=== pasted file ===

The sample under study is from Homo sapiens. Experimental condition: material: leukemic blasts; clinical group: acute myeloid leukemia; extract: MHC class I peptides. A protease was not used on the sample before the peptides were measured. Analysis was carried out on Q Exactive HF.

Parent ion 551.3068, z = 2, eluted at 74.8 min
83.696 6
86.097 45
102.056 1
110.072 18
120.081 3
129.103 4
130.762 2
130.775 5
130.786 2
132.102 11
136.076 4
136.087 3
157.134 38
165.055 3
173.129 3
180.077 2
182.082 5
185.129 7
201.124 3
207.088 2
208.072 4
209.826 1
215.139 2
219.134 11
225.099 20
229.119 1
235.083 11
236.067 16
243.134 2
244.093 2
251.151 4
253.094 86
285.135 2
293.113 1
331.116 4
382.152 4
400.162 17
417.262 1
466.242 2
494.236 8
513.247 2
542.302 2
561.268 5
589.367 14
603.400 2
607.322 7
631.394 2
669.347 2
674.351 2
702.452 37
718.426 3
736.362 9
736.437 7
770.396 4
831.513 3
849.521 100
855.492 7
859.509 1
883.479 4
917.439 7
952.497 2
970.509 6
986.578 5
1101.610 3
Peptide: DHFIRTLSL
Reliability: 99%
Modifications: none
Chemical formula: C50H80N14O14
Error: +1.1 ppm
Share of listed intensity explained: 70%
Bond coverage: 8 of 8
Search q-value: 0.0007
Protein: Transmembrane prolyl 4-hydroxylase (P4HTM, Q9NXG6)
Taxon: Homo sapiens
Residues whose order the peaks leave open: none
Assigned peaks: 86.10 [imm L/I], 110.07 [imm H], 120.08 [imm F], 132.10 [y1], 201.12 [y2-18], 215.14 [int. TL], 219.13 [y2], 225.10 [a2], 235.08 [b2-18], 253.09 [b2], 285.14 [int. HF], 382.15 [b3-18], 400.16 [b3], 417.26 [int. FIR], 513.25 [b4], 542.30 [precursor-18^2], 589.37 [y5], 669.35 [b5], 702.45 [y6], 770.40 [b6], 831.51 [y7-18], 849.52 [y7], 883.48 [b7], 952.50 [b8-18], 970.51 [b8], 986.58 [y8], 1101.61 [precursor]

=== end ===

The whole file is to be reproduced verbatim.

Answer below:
The sample under study is from Homo sapiens. Experimental condition: material: leukemic blasts; clinical group: acute myeloid leukemia; extract: MHC class I peptides. A protease was not used on the sample before the peptides were measured. Analysis was carried out on Q Exactive HF.

Parent ion 551.3068, z = 2, eluted at 74.8 min
83.696 6
86.097 45
102.056 1
110.072 18
120.081 3
129.103 4
130.762 2
130.775 5
130.786 2
132.102 11
136.076 4
136.087 3
157.134 38
165.055 3
173.129 3
180.077 2
182.082 5
185.129 7
201.124 3
207.088 2
208.072 4
209.826 1
215.139 2
219.134 11
225.099 20
229.119 1
235.083 11
236.067 16
243.134 2
244.093 2
251.151 4
253.094 86
285.135 2
293.113 1
331.116 4
382.152 4
400.162 17
417.262 1
466.242 2
494.236 8
513.247 2
542.302 2
561.268 5
589.367 14
603.400 2
607.322 7
631.394 2
669.347 2
674.351 2
702.452 37
718.426 3
736.362 9
736.437 7
770.396 4
831.513 3
849.521 100
855.492 7
859.509 1
883.479 4
917.439 7
952.497 2
970.509 6
986.578 5
1101.610 3
Peptide: DHFIRTLSL
Reliability: 99%
Modifications: none
Chemical formula: C50H80N14O14
Error: +1.1 ppm
Share of listed intensity explained: 70%
Bond coverage: 8 of 8
Search q-value: 0.0007
Protein: Transmembrane prolyl 4-hydroxylase (P4HTM, Q9NXG6)
Taxon: Homo sapiens
Residues whose order the peaks leave open: none
Assigned peaks: 86.10 [imm L/I], 110.07 [imm H], 120.08 [imm F], 132.10 [y1], 201.12 [y2-18], 215.14 [int. TL], 219.13 [y2], 225.10 [a2], 235.08 [b2-18], 253.09 [b2], 285.14 [int. HF], 382.15 [b3-18], 400.16 [b3], 417.26 [int. FIR], 513.25 [b4], 542.30 [precursor-18^2], 589.37 [y5], 669.35 [b5], 702.45 [y6], 770.40 [b6], 831.51 [y7-18], 849.52 [y7], 883.48 [b7], 952.50 [b8-18], 970.51 [b8], 986.58 [y8], 1101.61 [precursor]